This weekend’s FT had an article titled “Mars and Venus – how women invest” bringing up, yet again, whether men’s supposed risk-seeking behavior and women’s supposed risk-averse behavior is reason that men are so much more successful in the business world and basically the whole world in general. This question has been discussed in media and academic literature before, but it’s especially appropriate on the release of Sheryl Sandberg’s Lean In, where she argues that we just need to “lean in” a little more and not back away from risk and potential accomplishment. The FT reviews some surveys that show women feel less prepared to make financial decisions compared to men and that women are less likely to “enjoy the sport of investing.” The FT also discusses risky types of investing where men overwhelmingly dominate, even more than in the finance sector in general. Apparently women are virtually non-existent in the world of “spread betting” (despite the dirty jokes that could be made), which is arguably the most risky type of investing.
The FT makes an effort to address the underlying reasons behind women’s apparent risk-aversion. They argue that women feel the need to maintain their assets in order to provide for their families more than men do. Women might receive different financial advice than men do.
But an academic paper “Does Entrepreneurship Pay?” by Ross Levine and Yona Rubinstein points to some societal reasons why risk taking may be less lucrative for women and non-whites. Levine and Rubinstein find that entrepreneurs tend to be overwhelmingly male and white. These white men also tend to come from well-educated and financially secure backgrounds, making it easier to take risks with a cushion to fall back on. This points to larger social structures that encourages (white) men to take risks and discourages everyone else from being able to do so.
The pressure on women to just step up, take a risk, “lean in”, may be misguided. Some experimental evidence suggests that there are not inherent personal characteristic differences between men and women that influence their risk-taking decisions, with the exception of one’s own perception of one’s skills, likelihood of failure and available opportunities (reviewed in this World Development Report on page 204). So the risk-seeking behavior of men and the risk-aversion of women is because we socialize men and women differently and they receive different types and levels of support from their families and society. Men are told they can do it from an early age, they believe it, we give them the means to do it, and then they do it. I don’t think that Sandberg’s call for women to just “lean in” once they reach the business world are sufficient.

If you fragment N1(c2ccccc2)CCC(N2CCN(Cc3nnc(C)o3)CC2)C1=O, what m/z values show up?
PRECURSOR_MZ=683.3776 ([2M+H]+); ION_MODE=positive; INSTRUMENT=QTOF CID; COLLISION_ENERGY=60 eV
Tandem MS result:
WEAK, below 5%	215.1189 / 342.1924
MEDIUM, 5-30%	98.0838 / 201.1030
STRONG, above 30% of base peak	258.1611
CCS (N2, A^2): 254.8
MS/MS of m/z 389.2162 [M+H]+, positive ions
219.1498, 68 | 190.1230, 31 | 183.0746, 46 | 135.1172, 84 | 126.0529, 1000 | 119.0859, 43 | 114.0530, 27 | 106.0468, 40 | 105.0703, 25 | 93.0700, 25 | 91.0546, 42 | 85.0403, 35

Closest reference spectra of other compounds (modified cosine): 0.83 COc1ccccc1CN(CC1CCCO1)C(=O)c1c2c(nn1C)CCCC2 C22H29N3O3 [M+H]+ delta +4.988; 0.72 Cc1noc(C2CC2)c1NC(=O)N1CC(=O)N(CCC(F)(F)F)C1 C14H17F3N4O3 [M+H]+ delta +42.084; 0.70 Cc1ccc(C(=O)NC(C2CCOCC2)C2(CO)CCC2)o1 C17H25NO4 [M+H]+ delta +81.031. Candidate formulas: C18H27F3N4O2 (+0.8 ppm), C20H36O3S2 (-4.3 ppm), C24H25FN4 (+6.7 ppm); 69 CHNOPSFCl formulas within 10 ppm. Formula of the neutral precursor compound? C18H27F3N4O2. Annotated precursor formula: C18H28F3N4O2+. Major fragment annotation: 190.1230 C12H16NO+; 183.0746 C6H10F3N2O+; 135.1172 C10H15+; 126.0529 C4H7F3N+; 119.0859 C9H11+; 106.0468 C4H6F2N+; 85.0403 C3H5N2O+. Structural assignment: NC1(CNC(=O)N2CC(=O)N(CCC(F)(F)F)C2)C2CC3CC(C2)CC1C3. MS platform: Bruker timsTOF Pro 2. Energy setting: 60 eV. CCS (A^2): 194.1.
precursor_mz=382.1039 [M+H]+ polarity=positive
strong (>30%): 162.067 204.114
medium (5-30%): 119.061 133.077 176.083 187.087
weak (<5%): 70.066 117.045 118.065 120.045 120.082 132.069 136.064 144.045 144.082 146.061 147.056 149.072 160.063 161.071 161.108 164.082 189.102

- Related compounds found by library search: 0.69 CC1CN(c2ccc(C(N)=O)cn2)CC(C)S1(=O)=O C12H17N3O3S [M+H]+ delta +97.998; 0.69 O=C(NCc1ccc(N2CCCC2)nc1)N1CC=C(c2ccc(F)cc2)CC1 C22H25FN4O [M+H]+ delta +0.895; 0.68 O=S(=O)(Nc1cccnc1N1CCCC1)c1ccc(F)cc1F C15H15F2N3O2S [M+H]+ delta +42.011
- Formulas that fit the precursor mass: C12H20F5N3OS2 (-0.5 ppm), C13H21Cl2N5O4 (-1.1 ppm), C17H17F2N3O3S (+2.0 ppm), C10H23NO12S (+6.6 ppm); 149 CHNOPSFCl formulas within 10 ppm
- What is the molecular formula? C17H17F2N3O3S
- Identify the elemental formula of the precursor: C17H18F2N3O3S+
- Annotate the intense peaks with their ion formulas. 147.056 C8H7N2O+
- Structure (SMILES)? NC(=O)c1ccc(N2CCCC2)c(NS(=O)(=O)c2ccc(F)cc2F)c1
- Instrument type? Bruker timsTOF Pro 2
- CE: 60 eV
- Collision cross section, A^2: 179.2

One’s entire life background shapes who they will be once they enter the labor market and the economy as adults. If you are trained to set modest goals, set socially-minded goals, to be safe, then you can’t just “lean in” once you enter the labor market. Furthermore, why should you? Women are productive members of society, and if they aren’t investing in risky bets which have the potential to bring down our world economy in financial crashes again, maybe their behavior is not so bad after all and they just need to be more justly compensated for it. To continue to attribute men’s success to risk-seeking behavior and telling women they should just try to do that too misses the point entirely.
Social structures shape not only these behaviors, but also our perception of them as desirable ones in the first place. We tell men to be risky, then we believe that riskiness is good behavior in the economy, then we continue to tell men to be risky. Meanwhile, women are feeding our children and educating them for the future at measly wages and without any respect. I think changing how we think about these behaviors is the first step in the right direction rather than just telling women to “lean in” and be a man.